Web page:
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In Collaborative Workflows with InDesign and InCopy Anne-Marie Concepción shows how Adobe InCopy and InDesign work together, helping editors and designers collaborate on publications, and save time and money, with no additional hardware, software, or expensive publication management systems. This course shows how to set up for the workflow, how to address cross-platform Mac and Windows issues when working in a mixed environment, how to work with remote writers and designers, and how to integrate with Microsoft Word. Exercise files are included with the course.
Okay, as the final step in the workflow, the designer has that layout open in Adobe InDesign, and they want to get it ready to send off to the commercial printer, so presumably all of the editors have signed off on their changes and everything is up to date. So now, what does the designer need to do in order to get this job out the door? The first thing we need to do is make sure that all of the linked InCopy stories have been updated in Adobe InDesign, and I can tell, right away, that at least one is out of date. That's what this little triangle next to the available icon means.
Let me zoom in with the Command+Plus or Ctrl+Plus. That means that it's out of date. You would also see that in the Links panel that it's out of date, just like an out of date image, and the Assignments panel; you'll see a little icon here saying that it's out of date. So, actually the best way to update everything is to open up the assignments panel, because there may be other stories that are out of date, and maybe you are working with frame edges off, so you're not even seeing them in the layout. The fastest way to update all the stories would be to select the name of the category, Unassigned InCopy Content, and then you can right-click and choose Update Content, or you could click this little icon at the bottom, that is Update Content. And it just updates all the stories that need updating.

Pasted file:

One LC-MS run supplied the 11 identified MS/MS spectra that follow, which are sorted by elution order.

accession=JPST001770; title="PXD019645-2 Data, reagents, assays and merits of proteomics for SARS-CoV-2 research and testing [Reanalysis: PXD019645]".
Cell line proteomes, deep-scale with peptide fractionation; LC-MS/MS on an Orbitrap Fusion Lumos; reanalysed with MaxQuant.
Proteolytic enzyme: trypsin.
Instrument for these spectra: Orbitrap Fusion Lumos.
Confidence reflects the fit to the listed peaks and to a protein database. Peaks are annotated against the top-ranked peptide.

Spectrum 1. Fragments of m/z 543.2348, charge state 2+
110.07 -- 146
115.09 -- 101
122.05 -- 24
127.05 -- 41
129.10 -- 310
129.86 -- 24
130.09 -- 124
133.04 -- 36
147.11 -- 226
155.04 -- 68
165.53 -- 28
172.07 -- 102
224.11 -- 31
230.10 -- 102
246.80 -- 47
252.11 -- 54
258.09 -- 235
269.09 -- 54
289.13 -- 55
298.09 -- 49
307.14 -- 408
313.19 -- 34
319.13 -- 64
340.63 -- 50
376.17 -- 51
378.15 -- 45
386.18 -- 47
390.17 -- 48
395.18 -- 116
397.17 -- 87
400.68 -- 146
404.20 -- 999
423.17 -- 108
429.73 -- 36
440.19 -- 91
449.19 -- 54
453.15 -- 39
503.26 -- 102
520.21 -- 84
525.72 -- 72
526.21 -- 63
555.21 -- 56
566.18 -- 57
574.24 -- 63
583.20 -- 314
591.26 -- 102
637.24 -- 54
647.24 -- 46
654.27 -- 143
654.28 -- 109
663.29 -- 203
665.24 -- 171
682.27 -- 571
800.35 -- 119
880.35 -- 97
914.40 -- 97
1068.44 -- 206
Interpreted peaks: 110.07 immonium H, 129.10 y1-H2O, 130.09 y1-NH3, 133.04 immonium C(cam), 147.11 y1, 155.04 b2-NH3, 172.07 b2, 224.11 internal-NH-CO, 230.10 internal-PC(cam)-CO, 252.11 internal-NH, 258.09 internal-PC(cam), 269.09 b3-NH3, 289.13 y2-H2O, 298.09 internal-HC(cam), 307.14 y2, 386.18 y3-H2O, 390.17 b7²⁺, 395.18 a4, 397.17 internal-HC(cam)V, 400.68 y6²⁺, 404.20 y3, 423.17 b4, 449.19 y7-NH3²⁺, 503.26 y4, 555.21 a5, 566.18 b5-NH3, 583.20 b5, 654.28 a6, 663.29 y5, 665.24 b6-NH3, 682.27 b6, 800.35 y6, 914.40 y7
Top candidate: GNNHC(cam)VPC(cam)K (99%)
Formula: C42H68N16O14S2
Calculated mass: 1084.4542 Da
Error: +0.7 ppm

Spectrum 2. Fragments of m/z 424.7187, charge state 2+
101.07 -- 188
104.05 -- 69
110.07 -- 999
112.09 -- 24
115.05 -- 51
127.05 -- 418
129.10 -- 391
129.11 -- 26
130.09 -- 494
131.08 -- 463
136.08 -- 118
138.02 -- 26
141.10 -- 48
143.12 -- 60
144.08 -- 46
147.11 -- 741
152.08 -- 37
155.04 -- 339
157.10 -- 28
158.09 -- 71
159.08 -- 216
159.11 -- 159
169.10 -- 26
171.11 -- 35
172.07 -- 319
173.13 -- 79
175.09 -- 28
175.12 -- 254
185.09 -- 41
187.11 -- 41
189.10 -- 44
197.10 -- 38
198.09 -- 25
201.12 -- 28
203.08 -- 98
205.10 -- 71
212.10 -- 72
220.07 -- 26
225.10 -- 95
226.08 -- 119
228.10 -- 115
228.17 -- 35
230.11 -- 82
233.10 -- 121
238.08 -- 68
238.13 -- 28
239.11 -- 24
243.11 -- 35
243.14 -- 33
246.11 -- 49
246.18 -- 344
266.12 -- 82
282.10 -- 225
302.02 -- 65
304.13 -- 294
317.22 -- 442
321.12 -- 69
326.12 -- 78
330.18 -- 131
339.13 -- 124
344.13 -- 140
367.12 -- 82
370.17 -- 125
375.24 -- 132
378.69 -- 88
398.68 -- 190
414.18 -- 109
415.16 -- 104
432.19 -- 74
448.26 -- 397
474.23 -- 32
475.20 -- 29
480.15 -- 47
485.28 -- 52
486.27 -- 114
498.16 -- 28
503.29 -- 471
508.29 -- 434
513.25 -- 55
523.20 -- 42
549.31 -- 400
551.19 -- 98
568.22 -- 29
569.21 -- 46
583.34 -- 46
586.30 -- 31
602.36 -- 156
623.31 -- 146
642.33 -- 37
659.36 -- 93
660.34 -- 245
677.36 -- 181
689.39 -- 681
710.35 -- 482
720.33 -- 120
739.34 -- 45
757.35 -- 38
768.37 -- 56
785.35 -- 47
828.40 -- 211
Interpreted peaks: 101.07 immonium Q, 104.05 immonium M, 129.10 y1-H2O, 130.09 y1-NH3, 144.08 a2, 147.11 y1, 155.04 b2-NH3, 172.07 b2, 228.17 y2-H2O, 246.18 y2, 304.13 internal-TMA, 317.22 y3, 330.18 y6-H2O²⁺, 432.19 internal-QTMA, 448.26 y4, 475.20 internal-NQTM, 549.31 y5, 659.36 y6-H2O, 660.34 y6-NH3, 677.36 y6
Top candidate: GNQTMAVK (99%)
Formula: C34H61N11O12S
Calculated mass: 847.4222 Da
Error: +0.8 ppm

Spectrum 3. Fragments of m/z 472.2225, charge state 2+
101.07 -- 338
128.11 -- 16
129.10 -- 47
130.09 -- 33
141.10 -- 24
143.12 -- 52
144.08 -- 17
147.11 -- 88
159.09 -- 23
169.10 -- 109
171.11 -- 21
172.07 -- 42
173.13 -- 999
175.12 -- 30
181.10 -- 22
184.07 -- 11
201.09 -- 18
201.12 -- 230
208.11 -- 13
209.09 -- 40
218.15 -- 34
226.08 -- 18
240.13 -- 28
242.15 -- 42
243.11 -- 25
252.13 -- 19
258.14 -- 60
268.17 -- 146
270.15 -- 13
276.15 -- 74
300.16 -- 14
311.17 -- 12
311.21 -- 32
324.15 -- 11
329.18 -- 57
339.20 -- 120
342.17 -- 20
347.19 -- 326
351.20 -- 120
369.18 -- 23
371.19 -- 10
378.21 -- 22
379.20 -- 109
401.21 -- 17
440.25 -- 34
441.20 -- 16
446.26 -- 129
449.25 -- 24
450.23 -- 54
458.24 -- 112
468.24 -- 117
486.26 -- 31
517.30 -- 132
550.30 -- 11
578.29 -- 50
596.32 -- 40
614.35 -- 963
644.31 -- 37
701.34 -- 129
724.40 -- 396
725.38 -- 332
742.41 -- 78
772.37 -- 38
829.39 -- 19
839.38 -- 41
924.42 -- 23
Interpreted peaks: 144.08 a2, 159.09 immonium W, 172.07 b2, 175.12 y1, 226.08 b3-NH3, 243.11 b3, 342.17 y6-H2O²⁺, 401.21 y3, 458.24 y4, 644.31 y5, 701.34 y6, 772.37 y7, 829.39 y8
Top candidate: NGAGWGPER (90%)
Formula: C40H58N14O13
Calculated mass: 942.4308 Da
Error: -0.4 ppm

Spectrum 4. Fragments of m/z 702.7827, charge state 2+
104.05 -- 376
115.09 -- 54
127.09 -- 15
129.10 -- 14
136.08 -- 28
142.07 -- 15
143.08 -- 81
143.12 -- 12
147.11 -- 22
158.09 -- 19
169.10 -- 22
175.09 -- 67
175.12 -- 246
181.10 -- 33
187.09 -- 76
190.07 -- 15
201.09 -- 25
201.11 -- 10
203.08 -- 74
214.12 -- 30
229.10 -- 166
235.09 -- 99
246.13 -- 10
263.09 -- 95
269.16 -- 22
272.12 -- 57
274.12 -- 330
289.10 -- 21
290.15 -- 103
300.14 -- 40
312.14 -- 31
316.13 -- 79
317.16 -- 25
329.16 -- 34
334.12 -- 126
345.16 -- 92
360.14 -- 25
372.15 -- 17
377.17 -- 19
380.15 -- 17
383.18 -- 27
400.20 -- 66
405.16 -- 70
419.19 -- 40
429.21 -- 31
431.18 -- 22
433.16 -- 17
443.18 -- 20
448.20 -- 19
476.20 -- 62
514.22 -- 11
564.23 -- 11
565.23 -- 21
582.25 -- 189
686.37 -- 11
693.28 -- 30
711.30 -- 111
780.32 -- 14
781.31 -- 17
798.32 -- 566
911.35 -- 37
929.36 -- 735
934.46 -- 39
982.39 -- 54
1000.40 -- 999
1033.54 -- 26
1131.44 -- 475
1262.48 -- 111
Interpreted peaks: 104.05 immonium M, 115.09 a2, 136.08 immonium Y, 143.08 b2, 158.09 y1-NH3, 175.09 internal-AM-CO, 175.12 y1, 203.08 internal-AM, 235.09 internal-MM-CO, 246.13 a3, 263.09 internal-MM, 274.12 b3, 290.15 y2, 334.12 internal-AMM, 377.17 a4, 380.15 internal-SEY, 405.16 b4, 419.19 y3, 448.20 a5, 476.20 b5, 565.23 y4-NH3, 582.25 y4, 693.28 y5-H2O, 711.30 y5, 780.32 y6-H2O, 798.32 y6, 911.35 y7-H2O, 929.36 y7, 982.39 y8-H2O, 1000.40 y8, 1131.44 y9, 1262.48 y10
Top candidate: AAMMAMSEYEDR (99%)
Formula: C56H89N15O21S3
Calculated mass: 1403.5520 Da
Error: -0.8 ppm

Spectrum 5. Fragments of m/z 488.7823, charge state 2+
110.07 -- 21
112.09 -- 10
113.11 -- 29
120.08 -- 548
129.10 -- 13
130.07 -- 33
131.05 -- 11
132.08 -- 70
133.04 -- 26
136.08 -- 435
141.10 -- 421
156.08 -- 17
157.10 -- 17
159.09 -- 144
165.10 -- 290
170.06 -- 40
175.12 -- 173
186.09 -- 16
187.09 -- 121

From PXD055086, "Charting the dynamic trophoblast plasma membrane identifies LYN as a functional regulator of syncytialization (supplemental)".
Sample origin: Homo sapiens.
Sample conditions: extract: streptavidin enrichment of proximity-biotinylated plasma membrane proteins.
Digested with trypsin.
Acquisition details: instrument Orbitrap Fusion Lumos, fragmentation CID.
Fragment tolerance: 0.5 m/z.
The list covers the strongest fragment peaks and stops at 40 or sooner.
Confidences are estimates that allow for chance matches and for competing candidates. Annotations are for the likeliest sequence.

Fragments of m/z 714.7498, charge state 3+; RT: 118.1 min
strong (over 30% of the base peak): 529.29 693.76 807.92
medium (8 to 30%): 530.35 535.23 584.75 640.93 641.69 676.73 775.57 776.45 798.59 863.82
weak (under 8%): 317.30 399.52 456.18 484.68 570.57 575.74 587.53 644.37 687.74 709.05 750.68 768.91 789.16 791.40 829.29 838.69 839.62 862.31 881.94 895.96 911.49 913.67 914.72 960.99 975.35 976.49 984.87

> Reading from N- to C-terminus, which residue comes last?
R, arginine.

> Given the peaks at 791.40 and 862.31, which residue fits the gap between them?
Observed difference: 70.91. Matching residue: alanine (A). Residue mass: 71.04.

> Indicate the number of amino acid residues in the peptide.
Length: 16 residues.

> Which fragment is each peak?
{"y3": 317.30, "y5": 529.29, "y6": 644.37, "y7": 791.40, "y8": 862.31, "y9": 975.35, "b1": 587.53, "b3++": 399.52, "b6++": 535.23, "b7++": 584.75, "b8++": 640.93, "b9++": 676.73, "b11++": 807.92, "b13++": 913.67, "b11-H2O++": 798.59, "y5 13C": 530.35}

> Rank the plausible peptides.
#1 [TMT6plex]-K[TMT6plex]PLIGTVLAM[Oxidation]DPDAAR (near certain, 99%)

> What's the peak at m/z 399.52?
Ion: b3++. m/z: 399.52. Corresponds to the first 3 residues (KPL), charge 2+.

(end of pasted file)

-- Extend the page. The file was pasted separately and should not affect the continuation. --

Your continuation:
Now what I usually recommend is one more step at this point; it would be to unlink all of these stories, and I'll be talking about this in more depth again in Chapter 12. I'll be talking about managing the workflow from InDesign, but this is just a step so that the editors don't mistakenly think that they can still continue to make changes. Maybe you've already sent it off to the printer. So, to do that, it's actually pretty simple. We're just going to Shift+Click all these stories in the Assignments panel, and I know this is kind of scary, but you click the trash can icon, which actually means, in this case, unlink the content.
So now we don't have any editable stories in this document. It's kind of like how the document started off at the very beginning of this process, when we had to export stories to the InCopy format. Let me fit this in the Window with the Command+0. And these are completely editable stories again in InDesign, just as normal, and if an editor did need a change made, they'd have to ask the designer to make that change. And so it's a good control so that the editors don't accidentally think that they still are able to edit the layout once it's left the building.
And that's about it, as simple as that. From now on, all I need to do is prep the file just as though I would normally prep it, export it to PDF, or go to the File menu and choose Package to send that to the printer, and that's what I'm going to do.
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